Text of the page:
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Stanford University and K-PAX Pharmaceuticals Studying New Treatment for Chronic Fatigue Syndrome

Tue, 03/04/2014 - 9:29am

Stanford University is working with K-PAX Pharmaceuticals to perform a double-blind, placebo-controlled trial to evaluate the safety and efficacy of a currently available FDA-approved medication co-administered with a novel mitochondrial support product in order to identify a safe and effective treatment for the chronic fatigue and concentration disturbance symptoms (i.e. brain fog) that commonly affect people with CFS.

The Synergy Trial (http://thesynergytrial.org) is currently enrolling over 120 subjects at four research sites throughout the United States. It is the largest double-blind, placebo-controlled pharmaceutical intervention trial in people with CFS to date. In addition to Stanford University, the other research sites include Salt Lake City, New York City, and Fort Lauderdale.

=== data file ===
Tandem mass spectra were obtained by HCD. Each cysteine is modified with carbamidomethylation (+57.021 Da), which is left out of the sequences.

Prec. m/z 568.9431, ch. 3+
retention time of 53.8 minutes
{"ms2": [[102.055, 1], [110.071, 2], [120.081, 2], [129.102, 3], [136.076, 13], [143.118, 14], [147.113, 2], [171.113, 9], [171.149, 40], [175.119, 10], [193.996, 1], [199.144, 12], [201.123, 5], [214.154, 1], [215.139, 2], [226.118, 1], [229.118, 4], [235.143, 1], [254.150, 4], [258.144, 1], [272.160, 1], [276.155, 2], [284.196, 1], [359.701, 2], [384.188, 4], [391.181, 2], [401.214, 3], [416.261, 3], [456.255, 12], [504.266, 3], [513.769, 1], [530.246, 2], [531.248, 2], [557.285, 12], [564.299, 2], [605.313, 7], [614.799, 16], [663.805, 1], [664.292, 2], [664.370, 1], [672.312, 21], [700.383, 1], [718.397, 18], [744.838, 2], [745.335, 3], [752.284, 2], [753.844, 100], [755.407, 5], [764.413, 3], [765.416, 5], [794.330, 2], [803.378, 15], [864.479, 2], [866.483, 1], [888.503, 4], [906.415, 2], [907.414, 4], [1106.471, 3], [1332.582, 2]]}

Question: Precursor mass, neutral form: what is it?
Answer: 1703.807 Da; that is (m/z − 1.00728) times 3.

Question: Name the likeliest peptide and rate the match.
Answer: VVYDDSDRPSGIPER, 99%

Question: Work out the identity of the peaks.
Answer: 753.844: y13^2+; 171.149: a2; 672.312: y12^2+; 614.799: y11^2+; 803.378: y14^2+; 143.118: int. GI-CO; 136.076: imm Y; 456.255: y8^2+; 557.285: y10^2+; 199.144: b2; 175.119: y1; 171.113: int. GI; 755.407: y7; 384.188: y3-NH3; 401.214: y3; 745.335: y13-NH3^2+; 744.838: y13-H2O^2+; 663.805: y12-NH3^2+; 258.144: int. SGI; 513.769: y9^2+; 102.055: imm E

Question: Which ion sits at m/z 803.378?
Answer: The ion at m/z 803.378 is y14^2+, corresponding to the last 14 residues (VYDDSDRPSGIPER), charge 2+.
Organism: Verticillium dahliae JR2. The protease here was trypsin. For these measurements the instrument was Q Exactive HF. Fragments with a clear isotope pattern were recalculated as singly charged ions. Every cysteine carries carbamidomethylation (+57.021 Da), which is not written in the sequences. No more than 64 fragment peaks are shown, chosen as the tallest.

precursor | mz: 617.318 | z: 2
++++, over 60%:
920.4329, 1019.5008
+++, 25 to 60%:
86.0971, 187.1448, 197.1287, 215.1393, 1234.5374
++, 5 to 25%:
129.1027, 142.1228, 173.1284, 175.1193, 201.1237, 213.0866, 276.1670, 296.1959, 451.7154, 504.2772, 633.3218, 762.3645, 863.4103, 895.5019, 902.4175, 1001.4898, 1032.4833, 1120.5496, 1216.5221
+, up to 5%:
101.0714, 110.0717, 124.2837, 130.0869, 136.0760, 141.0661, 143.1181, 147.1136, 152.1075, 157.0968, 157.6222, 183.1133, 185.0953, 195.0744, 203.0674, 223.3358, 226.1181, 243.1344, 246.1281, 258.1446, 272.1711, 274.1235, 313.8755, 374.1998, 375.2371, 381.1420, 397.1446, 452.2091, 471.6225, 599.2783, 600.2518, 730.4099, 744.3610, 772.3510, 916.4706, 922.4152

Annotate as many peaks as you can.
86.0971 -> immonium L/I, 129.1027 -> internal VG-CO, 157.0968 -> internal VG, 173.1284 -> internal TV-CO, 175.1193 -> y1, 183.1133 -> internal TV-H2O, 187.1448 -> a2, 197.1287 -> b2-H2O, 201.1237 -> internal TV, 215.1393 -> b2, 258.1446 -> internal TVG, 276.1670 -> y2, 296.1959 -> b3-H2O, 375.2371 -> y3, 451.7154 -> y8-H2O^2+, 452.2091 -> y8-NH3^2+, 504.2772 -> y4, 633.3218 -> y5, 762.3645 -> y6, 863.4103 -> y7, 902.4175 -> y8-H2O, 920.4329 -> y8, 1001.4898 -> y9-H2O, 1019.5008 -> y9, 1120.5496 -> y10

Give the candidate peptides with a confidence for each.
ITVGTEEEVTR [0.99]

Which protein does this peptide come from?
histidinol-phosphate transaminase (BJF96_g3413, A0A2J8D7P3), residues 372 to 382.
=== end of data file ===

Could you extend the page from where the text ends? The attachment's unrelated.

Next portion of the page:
This randomized clinical trial is testing a combination of low-dose methylphenidate (generic Ritalin®) co-administered with a CFS mitochondrial support formula. This nutrient formula is a broad-spectrum micronutrient supplement designed to provide therapeutic dosages of key nutrients that support the functioning of the nervous, endocrine, and immune systems to a level at which co-administered methylphenidate can produce a positive effect on CFS symptoms.

When this treatment was previously given to 15 prospectively recruited patients as innovative therapy, a significant improvement in both fatigue and concentration disturbance symptoms (i.e. brain fog) occurred in greater than 50% of the patients in just 12 weeks.

The results of this trial will be presented at the International Chronic Fatigue Syndrome Biennial Conference (IACFS/ME) to be held at the Parc 55 Hotel in San Francisco this month (March 20-23). The main conference will be preceded by the Stanford 2014 Chronic Fatigue Syndrome Symposium to take place on March 19th at the Stanford University Campus.

Chronic Fatigue Syndrome (CFS) is a debilitating disease that currently affects over 2 million Americans and has no FDA-approved treatment. The FDA has identified CFS as "a serious unmet medical need" and specifically requested that pharmaceutical companies search for a safe and effective treatment.

 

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